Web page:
Is it sacrilegious to say that I find meditation boring? We all know there are countless benefits to meditation, to sitting in silence, stilling our internal dialogue and paying non-judgmental attention to all that arises. I have a terrible admission to make: this highly-touted activity can tend to put me to sleep. I’m not suggesting there’s no value in taking time out, turning your attention inward and developing a neutral and calm observer self. On the contrary, I agree with all the evidence that this is a wonderful ability to cultivate. But then, once you can calmly observe your inner world, what next?
Personally, the idea that we passively detach from all that we find inside is what does not sit well with me. I know there is more to it than that, and that meditation is part of a rich spiritual tradition. More power to all of those for whom it has been tremendously helpful. However, I secretly think there are many of you who are just like me, who start to get fidgety when we sit still for too long simply watching our breath and labeling thoughts as they arise. The good news is there is so much more in there. Meditation is a place to start, but once you can sit still and listen inside, there is an entire inner wilderness to explore.
Meditation as a “leaping-off place” to more
The good news is there is more you can do than sit there passively observing. Once you can observe yourself from the inside, it can be a leaping-off place leading to an inner world that is rich, fulfilling and highly entertaining. Imagine closing your eyes, and having ready-made, fascinating, emotionally-laden content designed just for you, delivered to your mind’s eye every night. The fact is, this is already happening in your dreams. And one of the doorways to the wild, fantastical world of dreams is through meditative states.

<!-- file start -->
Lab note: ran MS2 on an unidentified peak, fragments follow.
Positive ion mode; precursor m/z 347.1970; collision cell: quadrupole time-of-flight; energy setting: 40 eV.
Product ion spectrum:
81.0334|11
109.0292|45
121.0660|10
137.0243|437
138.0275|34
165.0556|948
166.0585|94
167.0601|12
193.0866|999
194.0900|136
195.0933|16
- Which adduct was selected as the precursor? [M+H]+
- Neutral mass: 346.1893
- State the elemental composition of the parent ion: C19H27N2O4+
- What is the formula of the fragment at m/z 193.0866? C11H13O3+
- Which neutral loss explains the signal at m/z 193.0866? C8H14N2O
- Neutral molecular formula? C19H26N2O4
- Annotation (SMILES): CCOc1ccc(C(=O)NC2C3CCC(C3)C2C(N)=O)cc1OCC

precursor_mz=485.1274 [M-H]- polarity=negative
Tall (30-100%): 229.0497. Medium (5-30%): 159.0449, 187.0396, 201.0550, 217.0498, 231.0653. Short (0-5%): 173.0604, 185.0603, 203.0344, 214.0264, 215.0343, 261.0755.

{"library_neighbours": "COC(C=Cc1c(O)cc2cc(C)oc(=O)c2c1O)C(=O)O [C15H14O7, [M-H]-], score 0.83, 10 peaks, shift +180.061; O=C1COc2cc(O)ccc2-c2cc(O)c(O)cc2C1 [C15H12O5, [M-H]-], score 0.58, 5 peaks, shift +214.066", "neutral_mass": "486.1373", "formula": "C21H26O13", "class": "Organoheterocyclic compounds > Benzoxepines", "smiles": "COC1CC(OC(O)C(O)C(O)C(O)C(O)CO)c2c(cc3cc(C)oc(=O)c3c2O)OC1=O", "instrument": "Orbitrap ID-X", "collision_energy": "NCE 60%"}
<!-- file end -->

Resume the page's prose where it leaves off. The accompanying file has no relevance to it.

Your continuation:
For all of you who have tried to sit and found it too difficult or boring, my sense is that you can persevere… but if you have not been inspired to stick with it, it’s really useful to have a path towards something more. There are many avenues in the internal contemplative space that are as richly rewarding as meditation that are also wilder, and to me, more interesting. I have cultivated two alternative ways to access inner life: through dreams and the body.
Accessing the wildness of our dreams
Our dreams are ready-made highly personalized nightly movies filled with scenes that haunt us, scare us, thrill us and have the power to lead us directly to an authentic experience of ourselves and our connection with forces greater than us. If, like me, you want a rich inner life that has more spark than the quietude of meditation, spending time with dreams is a far more active thing to do. In fact, Carl Jung, who pioneered techniques for the exploration of our dreams called it active imagination, quite a different animal from passive observation. Through active participation in our dream world, we can go deep, discover much about ourselves personally, and then journey further into the transpersonal dimensions of dreaming.